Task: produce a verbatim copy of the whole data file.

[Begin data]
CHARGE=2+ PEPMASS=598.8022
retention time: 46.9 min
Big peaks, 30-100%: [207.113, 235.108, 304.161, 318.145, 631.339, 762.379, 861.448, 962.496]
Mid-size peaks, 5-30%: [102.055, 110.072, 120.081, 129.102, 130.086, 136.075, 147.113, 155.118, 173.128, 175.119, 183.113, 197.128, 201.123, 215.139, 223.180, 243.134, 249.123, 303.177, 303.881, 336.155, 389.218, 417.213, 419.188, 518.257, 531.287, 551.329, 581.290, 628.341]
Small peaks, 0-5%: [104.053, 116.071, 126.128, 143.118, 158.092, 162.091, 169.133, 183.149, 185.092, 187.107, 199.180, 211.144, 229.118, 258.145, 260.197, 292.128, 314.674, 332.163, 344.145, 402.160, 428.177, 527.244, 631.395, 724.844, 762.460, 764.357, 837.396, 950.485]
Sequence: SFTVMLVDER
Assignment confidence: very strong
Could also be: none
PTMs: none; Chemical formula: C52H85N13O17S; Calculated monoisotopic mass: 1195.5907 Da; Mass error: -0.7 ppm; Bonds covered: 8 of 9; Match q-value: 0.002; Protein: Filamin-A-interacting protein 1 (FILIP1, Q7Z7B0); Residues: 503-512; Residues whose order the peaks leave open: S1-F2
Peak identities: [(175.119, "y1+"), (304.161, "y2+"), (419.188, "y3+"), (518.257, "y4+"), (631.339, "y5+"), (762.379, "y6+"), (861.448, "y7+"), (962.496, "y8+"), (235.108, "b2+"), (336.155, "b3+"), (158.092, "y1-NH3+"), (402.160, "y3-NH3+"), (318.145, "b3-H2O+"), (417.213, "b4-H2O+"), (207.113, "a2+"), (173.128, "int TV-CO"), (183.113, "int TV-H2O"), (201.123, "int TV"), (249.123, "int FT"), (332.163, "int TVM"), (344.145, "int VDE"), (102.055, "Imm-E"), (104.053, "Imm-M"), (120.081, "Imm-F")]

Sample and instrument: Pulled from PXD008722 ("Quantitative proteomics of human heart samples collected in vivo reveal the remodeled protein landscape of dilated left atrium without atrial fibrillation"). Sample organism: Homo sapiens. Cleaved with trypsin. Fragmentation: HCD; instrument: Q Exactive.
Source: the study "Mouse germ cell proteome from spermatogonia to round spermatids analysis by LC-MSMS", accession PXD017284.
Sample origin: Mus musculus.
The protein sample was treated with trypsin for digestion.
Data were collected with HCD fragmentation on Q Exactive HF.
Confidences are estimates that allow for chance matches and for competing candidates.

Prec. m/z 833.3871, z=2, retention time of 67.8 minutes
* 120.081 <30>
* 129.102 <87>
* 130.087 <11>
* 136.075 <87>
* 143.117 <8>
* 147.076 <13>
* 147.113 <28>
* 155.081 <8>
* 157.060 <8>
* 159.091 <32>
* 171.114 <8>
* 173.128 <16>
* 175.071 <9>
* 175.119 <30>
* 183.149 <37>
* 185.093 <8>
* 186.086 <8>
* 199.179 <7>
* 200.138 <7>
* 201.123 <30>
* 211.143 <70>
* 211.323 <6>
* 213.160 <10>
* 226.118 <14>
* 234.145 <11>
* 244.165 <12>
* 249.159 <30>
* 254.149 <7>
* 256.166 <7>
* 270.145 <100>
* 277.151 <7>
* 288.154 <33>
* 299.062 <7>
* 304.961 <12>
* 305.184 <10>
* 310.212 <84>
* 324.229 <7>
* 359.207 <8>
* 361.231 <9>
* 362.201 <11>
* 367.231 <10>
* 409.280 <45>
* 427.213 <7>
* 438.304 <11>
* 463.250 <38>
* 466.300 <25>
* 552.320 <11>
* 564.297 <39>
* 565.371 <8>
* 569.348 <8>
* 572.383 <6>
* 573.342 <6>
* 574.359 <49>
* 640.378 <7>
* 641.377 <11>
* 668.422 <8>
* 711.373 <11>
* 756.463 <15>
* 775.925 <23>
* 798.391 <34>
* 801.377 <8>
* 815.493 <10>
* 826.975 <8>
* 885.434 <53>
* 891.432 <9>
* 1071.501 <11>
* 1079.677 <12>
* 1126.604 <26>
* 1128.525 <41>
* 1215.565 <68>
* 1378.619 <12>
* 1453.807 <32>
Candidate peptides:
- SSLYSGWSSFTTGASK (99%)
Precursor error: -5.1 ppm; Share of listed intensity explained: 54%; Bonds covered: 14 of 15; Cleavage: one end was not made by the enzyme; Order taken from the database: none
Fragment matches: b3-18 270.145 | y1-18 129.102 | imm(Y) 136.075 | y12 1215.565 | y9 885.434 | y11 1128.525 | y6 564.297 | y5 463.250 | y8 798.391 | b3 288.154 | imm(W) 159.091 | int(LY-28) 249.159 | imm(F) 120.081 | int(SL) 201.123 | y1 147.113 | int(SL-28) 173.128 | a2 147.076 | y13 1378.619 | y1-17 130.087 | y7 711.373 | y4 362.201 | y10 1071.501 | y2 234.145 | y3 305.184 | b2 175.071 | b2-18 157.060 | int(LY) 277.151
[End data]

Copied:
CHARGE=2+ PEPMASS=598.8022
retention time: 46.9 min
Big peaks, 30-100%: [207.113, 235.108, 304.161, 318.145, 631.339, 762.379, 861.448, 962.496]
Mid-size peaks, 5-30%: [102.055, 110.072, 120.081, 129.102, 130.086, 136.075, 147.113, 155.118, 173.128, 175.119, 183.113, 197.128, 201.123, 215.139, 223.180, 243.134, 249.123, 303.177, 303.881, 336.155, 389.218, 417.213, 419.188, 518.257, 531.287, 551.329, 581.290, 628.341]
Small peaks, 0-5%: [104.053, 116.071, 126.128, 143.118, 158.092, 162.091, 169.133, 183.149, 185.092, 187.107, 199.180, 211.144, 229.118, 258.145, 260.197, 292.128, 314.674, 332.163, 344.145, 402.160, 428.177, 527.244, 631.395, 724.844, 762.460, 764.357, 837.396, 950.485]
Sequence: SFTVMLVDER
Assignment confidence: very strong
Could also be: none
PTMs: none; Chemical formula: C52H85N13O17S; Calculated monoisotopic mass: 1195.5907 Da; Mass error: -0.7 ppm; Bonds covered: 8 of 9; Match q-value: 0.002; Protein: Filamin-A-interacting protein 1 (FILIP1, Q7Z7B0); Residues: 503-512; Residues whose order the peaks leave open: S1-F2
Peak identities: [(175.119, "y1+"), (304.161, "y2+"), (419.188, "y3+"), (518.257, "y4+"), (631.339, "y5+"), (762.379, "y6+"), (861.448, "y7+"), (962.496, "y8+"), (235.108, "b2+"), (336.155, "b3+"), (158.092, "y1-NH3+"), (402.160, "y3-NH3+"), (318.145, "b3-H2O+"), (417.213, "b4-H2O+"), (207.113, "a2+"), (173.128, "int TV-CO"), (183.113, "int TV-H2O"), (201.123, "int TV"), (249.123, "int FT"), (332.163, "int TVM"), (344.145, "int VDE"), (102.055, "Imm-E"), (104.053, "Imm-M"), (120.081, "Imm-F")]

Sample and instrument: Pulled from PXD008722 ("Quantitative proteomics of human heart samples collected in vivo reveal the remodeled protein landscape of dilated left atrium without atrial fibrillation"). Sample organism: Homo sapiens. Cleaved with trypsin. Fragmentation: HCD; instrument: Q Exactive.
Source: the study "Mouse germ cell proteome from spermatogonia to round spermatids analysis by LC-MSMS", accession PXD017284.
Sample origin: Mus musculus.
The protein sample was treated with trypsin for digestion.
Data were collected with HCD fragmentation on Q Exactive HF.
Confidences are estimates that allow for chance matches and for competing candidates.

Prec. m/z 833.3871, z=2, retention time of 67.8 minutes
* 120.081 <30>
* 129.102 <87>
* 130.087 <11>
* 136.075 <87>
* 143.117 <8>
* 147.076 <13>
* 147.113 <28>
* 155.081 <8>
* 157.060 <8>
* 159.091 <32>
* 171.114 <8>
* 173.128 <16>
* 175.071 <9>
* 175.119 <30>
* 183.149 <37>
* 185.093 <8>
* 186.086 <8>
* 199.179 <7>
* 200.138 <7>
* 201.123 <30>
* 211.143 <70>
* 211.323 <6>
* 213.160 <10>
* 226.118 <14>
* 234.145 <11>
* 244.165 <12>
* 249.159 <30>
* 254.149 <7>
* 256.166 <7>
* 270.145 <100>
* 277.151 <7>
* 288.154 <33>
* 299.062 <7>
* 304.961 <12>
* 305.184 <10>
* 310.212 <84>
* 324.229 <7>
* 359.207 <8>
* 361.231 <9>
* 362.201 <11>
* 367.231 <10>
* 409.280 <45>
* 427.213 <7>
* 438.304 <11>
* 463.250 <38>
* 466.300 <25>
* 552.320 <11>
* 564.297 <39>
* 565.371 <8>
* 569.348 <8>
* 572.383 <6>
* 573.342 <6>
* 574.359 <49>
* 640.378 <7>
* 641.377 <11>
* 668.422 <8>
* 711.373 <11>
* 756.463 <15>
* 775.925 <23>
* 798.391 <34>
* 801.377 <8>
* 815.493 <10>
* 826.975 <8>
* 885.434 <53>
* 891.432 <9>
* 1071.501 <11>
* 1079.677 <12>
* 1126.604 <26>
* 1128.525 <41>
* 1215.565 <68>
* 1378.619 <12>
* 1453.807 <32>
Candidate peptides:
- SSLYSGWSSFTTGASK (99%)
Precursor error: -5.1 ppm; Share of listed intensity explained: 54%; Bonds covered: 14 of 15; Cleavage: one end was not made by the enzyme; Order taken from the database: none
Fragment matches: b3-18 270.145 | y1-18 129.102 | imm(Y) 136.075 | y12 1215.565 | y9 885.434 | y11 1128.525 | y6 564.297 | y5 463.250 | y8 798.391 | b3 288.154 | imm(W) 159.091 | int(LY-28) 249.159 | imm(F) 120.081 | int(SL) 201.123 | y1 147.113 | int(SL-28) 173.128 | a2 147.076 | y13 1378.619 | y1-17 130.087 | y7 711.373 | y4 362.201 | y10 1071.501 | y2 234.145 | y3 305.184 | b2 175.071 | b2-18 157.060 | int(LY) 277.151